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Labelling Meat as an Ingredient

What can be labelled as 'meat' in the list of ingredients?

 Annex VII Part B to Regulation (EU) No. 1169/2011 on the provision of food information to consumers restricts the definition of “meat” to the skeletal attached muscles only. Therefore, any other parts of the animal for human consumption other than skeletal attached muscles such as heart, liver, kidney, tongue or even fat must be declared separately in the list of ingredients.

The species from which the meat came must also be declared. If the species name is being used, such as poultry, porcine, ovine, the name must be followed by the word “meat” e.g. Poultry meat. However, the legislation allows for the generic name to be used on the product label such as chicken, pork, lamb, and in this case the word “meat” can be omitted.

What types of products might you see meat in as an ingredient?

Typical products would include chicken nuggets, burgers, sausages, salamis, pies, pasties, wraps and goujons. You would not see meat listed as an ingredient where meat is sold without further processing, such as steaks, chops and cutlets or anatomical parts such as ribs, chicken wings and chicken legs. Also, cuts of meat and anatomical parts which are processed but in which the anatomical structure is still recognisable eg. cooked roast chicken breast, would not have the meat content indicated.

Does the definition of meat include fat and connective tissue?

A certain amount of fat and connective tissue is allowed for in the definition of ‘meat’ i.e. the fat and connective tissue that adheres to the muscles. This is subject to certain limits which are laid down in the legislation as follows:

Species Fat (%)  Collagen/meat protein ratio * (%)
Mammals (other than rabbits and porcines) and mixtures of species with mammals predominating 25 25
Porcines 30 25
Birds and Rabbits 15 10

*The collagen/meat protein ratio is expressed as a percentage of the collagen in meat protein. The collagen content means the hydroxyproline content multiplied by a factor of 8.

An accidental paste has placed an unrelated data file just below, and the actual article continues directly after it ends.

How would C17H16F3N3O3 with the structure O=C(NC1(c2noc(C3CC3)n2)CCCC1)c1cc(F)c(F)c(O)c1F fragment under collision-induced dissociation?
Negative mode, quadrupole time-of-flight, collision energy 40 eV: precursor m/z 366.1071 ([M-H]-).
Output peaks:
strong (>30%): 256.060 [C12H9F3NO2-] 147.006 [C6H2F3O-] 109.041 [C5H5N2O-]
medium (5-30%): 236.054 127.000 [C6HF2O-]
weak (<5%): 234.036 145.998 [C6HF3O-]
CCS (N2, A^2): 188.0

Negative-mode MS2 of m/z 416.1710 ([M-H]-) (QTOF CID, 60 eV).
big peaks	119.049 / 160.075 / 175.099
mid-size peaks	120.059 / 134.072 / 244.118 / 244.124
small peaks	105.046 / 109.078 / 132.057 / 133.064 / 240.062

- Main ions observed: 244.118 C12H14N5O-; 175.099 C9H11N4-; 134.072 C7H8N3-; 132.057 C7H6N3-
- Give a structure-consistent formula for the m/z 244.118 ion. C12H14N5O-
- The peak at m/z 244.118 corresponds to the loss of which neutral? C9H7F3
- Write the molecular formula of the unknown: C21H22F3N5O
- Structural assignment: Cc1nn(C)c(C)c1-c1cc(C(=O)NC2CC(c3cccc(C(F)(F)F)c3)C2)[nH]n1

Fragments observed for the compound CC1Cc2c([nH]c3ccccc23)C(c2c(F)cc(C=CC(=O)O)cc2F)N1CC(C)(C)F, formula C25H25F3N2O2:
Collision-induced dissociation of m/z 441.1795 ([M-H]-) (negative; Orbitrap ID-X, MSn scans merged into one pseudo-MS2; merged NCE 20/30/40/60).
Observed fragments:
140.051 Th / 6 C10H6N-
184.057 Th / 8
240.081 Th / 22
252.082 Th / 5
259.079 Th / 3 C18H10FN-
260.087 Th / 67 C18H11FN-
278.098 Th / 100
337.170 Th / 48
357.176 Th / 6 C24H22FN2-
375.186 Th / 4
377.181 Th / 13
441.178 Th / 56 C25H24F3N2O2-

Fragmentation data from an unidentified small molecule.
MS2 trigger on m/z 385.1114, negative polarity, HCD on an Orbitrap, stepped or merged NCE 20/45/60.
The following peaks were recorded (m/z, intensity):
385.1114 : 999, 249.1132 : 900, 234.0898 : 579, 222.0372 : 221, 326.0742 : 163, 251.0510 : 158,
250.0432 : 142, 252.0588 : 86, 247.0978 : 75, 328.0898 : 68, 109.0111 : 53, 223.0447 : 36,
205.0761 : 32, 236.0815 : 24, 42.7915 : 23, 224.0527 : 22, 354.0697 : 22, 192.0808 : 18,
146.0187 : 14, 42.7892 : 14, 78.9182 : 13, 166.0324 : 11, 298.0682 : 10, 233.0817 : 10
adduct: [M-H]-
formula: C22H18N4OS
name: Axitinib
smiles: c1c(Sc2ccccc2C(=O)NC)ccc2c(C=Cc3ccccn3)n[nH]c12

What if the levels of fat and/or collagen/meat protein ratio in my product exceed the limits set out in the legislation?

 If the maximum limits are exceeded but all other criteria for the definition of 'meat' are satisfied, the '... meat' content must be adjusted downwards accordingly and the list of ingredients must mention, in addition to the term '... meat', the presence of fat and/or connective tissue. How do I calculate the meat content of my product?

 The FSAI's Guidance Note 14 - The Application of Commission Directive 2001/101/EC as Amended by Commission Directive 2002/898/EC on the Definition of Meat provides details on the calculation of the meat content using a typical recipe for a pork liver sausage. Please note that whilst the calculation examples given in this guidance note are still valid, the legislation referred to has been replaced by Regulation (EU) No. 1169/2011 on the provision of food information to consumers. Annex VII Part B should be consulted for the current rules on declaring meat as an ingredient.

When using bacon as an ingredient in a product, how is the calculation carried out?

As there are no values (% protein, % connective tissue, % fat, % collagen) for bacon given in the tables in Appendix 3 of Guidance Note No.14, bacon cannot be included in the meat content calculation. Therefore, if bacon is used the percentage bacon should be given separately in the list of ingredients.

How should mutton as an ingredient be labelled?

When labelling mutton as an ingredient in a meat based product, it must be labelled as either the species name i.e. sheep meat or by the generic name i.e. mutton. It cannot be labelled as lamb.

 

 

Last reviewed: 6/8/2015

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